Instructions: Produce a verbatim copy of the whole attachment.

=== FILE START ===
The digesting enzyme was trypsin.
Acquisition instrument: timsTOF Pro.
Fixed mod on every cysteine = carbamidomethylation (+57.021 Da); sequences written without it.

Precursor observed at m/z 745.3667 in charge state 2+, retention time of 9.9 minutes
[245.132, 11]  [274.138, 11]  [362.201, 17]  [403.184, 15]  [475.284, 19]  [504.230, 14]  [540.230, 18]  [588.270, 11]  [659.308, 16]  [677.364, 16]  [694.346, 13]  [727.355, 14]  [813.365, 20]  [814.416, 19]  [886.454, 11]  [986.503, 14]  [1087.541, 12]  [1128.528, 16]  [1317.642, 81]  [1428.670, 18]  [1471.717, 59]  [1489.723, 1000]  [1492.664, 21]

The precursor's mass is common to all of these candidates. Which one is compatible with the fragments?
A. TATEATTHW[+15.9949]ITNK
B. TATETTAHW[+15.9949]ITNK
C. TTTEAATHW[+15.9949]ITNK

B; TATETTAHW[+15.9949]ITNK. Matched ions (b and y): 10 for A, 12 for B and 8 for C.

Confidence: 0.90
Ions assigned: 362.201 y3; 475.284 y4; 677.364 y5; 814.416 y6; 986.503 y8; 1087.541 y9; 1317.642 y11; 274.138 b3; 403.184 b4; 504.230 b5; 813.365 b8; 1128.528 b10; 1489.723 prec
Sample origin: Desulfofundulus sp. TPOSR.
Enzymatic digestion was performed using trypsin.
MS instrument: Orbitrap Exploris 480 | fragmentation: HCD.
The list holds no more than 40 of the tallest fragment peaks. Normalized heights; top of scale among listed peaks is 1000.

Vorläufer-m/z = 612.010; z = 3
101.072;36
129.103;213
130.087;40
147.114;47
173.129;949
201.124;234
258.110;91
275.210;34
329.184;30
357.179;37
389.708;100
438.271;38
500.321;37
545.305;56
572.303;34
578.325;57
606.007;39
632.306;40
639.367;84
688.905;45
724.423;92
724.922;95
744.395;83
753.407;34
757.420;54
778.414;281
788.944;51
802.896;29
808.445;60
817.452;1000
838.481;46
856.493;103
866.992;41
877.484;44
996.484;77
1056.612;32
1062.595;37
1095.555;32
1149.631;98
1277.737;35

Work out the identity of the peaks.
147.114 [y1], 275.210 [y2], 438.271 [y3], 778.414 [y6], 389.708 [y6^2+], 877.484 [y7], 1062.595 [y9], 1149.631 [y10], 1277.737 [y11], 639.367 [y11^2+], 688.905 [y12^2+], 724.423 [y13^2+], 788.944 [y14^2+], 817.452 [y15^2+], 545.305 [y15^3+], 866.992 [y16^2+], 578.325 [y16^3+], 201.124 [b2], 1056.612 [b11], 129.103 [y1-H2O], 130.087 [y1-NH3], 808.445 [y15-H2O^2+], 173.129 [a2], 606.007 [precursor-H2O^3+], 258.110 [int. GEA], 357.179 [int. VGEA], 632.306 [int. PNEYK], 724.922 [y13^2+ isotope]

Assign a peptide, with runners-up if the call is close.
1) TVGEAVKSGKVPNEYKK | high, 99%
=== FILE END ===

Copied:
The digesting enzyme was trypsin.
Acquisition instrument: timsTOF Pro.
Fixed mod on every cysteine = carbamidomethylation (+57.021 Da); sequences written without it.

Precursor observed at m/z 745.3667 in charge state 2+, retention time of 9.9 minutes
[245.132, 11]  [274.138, 11]  [362.201, 17]  [403.184, 15]  [475.284, 19]  [504.230, 14]  [540.230, 18]  [588.270, 11]  [659.308, 16]  [677.364, 16]  [694.346, 13]  [727.355, 14]  [813.365, 20]  [814.416, 19]  [886.454, 11]  [986.503, 14]  [1087.541, 12]  [1128.528, 16]  [1317.642, 81]  [1428.670, 18]  [1471.717, 59]  [1489.723, 1000]  [1492.664, 21]

The precursor's mass is common to all of these candidates. Which one is compatible with the fragments?
A. TATEATTHW[+15.9949]ITNK
B. TATETTAHW[+15.9949]ITNK
C. TTTEAATHW[+15.9949]ITNK

B; TATETTAHW[+15.9949]ITNK. Matched ions (b and y): 10 for A, 12 for B and 8 for C.

Confidence: 0.90
Ions assigned: 362.201 y3; 475.284 y4; 677.364 y5; 814.416 y6; 986.503 y8; 1087.541 y9; 1317.642 y11; 274.138 b3; 403.184 b4; 504.230 b5; 813.365 b8; 1128.528 b10; 1489.723 prec
Sample origin: Desulfofundulus sp. TPOSR.
Enzymatic digestion was performed using trypsin.
MS instrument: Orbitrap Exploris 480 | fragmentation: HCD.
The list holds no more than 40 of the tallest fragment peaks. Normalized heights; top of scale among listed peaks is 1000.

Vorläufer-m/z = 612.010; z = 3
101.072;36
129.103;213
130.087;40
147.114;47
173.129;949
201.124;234
258.110;91
275.210;34
329.184;30
357.179;37
389.708;100
438.271;38
500.321;37
545.305;56
572.303;34
578.325;57
606.007;39
632.306;40
639.367;84
688.905;45
724.423;92
724.922;95
744.395;83
753.407;34
757.420;54
778.414;281
788.944;51
802.896;29
808.445;60
817.452;1000
838.481;46
856.493;103
866.992;41
877.484;44
996.484;77
1056.612;32
1062.595;37
1095.555;32
1149.631;98
1277.737;35

Work out the identity of the peaks.
147.114 [y1], 275.210 [y2], 438.271 [y3], 778.414 [y6], 389.708 [y6^2+], 877.484 [y7], 1062.595 [y9], 1149.631 [y10], 1277.737 [y11], 639.367 [y11^2+], 688.905 [y12^2+], 724.423 [y13^2+], 788.944 [y14^2+], 817.452 [y15^2+], 545.305 [y15^3+], 866.992 [y16^2+], 578.325 [y16^3+], 201.124 [b2], 1056.612 [b11], 129.103 [y1-H2O], 130.087 [y1-NH3], 808.445 [y15-H2O^2+], 173.129 [a2], 606.007 [precursor-H2O^3+], 258.110 [int. GEA], 357.179 [int. VGEA], 632.306 [int. PNEYK], 724.922 [y13^2+ isotope]

Assign a peptide, with runners-up if the call is close.
1) TVGEAVKSGKVPNEYKK | high, 99%